Spencer J. Melby, MD, is a Washington University cardiothoracic surgeon at Barnes-Jewish Hospital specializing in heart valve repair and replacement.
To answer the question of why do I like the heart, you need to first ask the question of what got me interested in medicine because years ago, even as far back as elementary school, I was interested in science, my parents were always very encouraging, my teachers were encouraging and I liked science but I also liked the idea of helping people, of doing something that provided a service that made people better and the obvious juncture of science and service is medicine. So as I went through college it became clear to me that I should do something in medicine, I wanted to become a physician. I spent time in hospitals and emergency departments but early when I was in medical school I was certain that I was not going to be a surgeon. In fact, because I was married, I had children, it was important to me to have a controllable lifestyle and a lot of surgeons are very busy all the time and I was concerned, frankly, that I wouldn’t have enough time for my family if I was a surgeon. So I took a surgical rotation early in medical school to get it out of the way. Of course, I fell in love with surgery in my surgical rotation and then later in medical school I did a rotation in cardiothoracic surgery and it was the most difficult rotation that I did. I would get up at 4 in the morning and come home at 10 at night, every night during that rotation but I would come home so happy and my wife said I think you found a profession. So, I found a profession, cardiothoracic surgery. It took a long time of training to get here but it’s really the pinnacle of taking science and taking medical knowledge and then applying it to patients and making a real difference and seeing them heal from a life-threatening problem, to coming out to be able to live many more years. It’s a very satisfying.
I do a lot of different types of heart surgery but the majority of surgery that I do involves valves of the heart, the aortic valve, the mitral valve and that’s the most common thing that I do. Including, what we call minimally invasive valve surgery or incisions that are very small or almost non-existent incisions to replace the valve. I also do bypass surgery, which is the most common surgery performed by a heart surgeon and I do some other things too. We do surgery for atrial fibrillation, here at Barnes-Jewish Hospital and Washington University in St. Louis, we have a rich tradition of surgery for atrial fibrillation and I’m involved in that. I do a fair number of surgical ablations, specifically for atrial fibrillation.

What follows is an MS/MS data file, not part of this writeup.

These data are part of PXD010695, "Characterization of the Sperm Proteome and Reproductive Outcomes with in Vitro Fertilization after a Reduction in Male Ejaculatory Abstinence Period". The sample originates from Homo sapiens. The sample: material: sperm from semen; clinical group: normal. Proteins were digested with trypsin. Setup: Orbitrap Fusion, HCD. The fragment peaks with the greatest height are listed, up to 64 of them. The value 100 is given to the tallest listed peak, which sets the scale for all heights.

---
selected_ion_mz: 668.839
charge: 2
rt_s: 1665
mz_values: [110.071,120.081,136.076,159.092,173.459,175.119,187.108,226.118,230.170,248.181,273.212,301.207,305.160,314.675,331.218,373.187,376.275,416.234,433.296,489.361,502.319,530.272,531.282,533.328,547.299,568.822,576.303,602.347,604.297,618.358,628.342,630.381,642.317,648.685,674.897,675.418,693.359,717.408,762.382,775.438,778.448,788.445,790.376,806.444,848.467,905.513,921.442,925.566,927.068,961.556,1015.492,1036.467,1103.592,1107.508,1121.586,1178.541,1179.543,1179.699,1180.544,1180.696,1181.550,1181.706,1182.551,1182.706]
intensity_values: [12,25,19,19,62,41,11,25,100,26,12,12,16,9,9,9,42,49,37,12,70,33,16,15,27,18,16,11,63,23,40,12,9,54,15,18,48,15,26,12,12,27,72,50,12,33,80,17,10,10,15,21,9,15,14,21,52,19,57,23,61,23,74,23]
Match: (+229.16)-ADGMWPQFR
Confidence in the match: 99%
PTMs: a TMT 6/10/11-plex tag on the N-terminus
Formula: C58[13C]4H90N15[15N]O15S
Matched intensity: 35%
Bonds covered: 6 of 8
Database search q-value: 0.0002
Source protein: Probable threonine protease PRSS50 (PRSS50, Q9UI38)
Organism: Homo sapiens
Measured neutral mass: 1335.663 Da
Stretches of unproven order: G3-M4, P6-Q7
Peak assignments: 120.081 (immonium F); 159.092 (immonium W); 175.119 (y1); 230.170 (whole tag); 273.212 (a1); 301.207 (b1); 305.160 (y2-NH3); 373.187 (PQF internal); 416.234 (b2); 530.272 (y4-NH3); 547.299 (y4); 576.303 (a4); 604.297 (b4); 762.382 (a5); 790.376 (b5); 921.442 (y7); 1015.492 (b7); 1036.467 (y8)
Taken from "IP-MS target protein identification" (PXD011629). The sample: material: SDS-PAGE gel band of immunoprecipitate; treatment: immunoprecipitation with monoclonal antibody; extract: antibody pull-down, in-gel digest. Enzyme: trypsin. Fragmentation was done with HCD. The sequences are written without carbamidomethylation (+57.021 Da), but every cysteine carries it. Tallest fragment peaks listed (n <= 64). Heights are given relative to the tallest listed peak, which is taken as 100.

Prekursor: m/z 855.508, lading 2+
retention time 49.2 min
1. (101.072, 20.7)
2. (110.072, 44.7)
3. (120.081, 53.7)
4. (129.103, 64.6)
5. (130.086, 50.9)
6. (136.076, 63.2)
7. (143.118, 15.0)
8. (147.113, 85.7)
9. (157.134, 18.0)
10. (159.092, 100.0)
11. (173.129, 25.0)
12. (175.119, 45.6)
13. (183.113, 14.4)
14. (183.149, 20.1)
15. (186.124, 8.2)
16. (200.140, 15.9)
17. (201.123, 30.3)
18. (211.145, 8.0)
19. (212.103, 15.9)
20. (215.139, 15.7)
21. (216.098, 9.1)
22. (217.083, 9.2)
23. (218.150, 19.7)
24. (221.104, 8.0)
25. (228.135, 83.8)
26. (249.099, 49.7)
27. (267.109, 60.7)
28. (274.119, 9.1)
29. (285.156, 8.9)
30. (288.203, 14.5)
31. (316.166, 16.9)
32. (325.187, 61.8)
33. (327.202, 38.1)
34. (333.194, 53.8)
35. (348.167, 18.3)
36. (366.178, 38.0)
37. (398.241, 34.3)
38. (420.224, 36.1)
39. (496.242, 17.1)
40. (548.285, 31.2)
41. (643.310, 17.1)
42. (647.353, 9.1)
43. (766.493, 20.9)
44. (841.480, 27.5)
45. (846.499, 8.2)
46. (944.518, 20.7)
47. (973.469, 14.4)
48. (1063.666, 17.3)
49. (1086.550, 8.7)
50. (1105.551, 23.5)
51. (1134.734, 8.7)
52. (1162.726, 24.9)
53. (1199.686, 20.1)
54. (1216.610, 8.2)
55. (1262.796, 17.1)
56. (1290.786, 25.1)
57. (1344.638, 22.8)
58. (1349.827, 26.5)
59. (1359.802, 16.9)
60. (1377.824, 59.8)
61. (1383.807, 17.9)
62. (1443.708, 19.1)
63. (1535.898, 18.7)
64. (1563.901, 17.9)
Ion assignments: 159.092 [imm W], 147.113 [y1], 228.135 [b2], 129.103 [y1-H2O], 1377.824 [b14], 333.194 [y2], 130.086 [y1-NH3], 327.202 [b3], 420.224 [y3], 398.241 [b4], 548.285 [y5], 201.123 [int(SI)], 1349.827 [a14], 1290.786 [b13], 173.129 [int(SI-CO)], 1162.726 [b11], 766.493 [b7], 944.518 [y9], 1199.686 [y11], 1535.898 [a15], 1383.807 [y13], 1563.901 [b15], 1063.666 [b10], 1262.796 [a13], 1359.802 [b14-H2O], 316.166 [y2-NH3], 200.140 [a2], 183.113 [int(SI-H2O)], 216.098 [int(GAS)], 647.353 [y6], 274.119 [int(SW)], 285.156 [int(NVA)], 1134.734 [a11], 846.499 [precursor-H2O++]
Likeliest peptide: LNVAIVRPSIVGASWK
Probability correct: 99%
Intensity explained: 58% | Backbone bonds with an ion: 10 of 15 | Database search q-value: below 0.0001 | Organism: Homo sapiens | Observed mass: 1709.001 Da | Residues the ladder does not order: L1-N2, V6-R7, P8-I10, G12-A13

It’s funny. It’s actually not one particular thing in my practice that is the most interesting but it’s the opportunity I have to do many things. I do heart surgery and I love doing heart surgery, I love to replace the valve, do a bypass and fix somebody’s heart. But I also am involved in research and I have an active laboratory and we ask questions that can advance the field of medicine. And, what’s really exciting to me is the opportunity of working in the laboratory gives me to bring new information, better information, new findings to apply it to patients. So that when I am operating, patients can have a better outcome, can live longer, can live better, have fewer complications, so I’m in the unique position to actually not just do surgery and help one patient with a surgical intervention but I can help many patients when I ask questions, pertinent research questions, get good answers and apply it to a lot of patients. That to me is probably the most exciting part about what I do is I get to help people directly one-on-one and I also have the ability to potentially help thousands or maybe millions of people.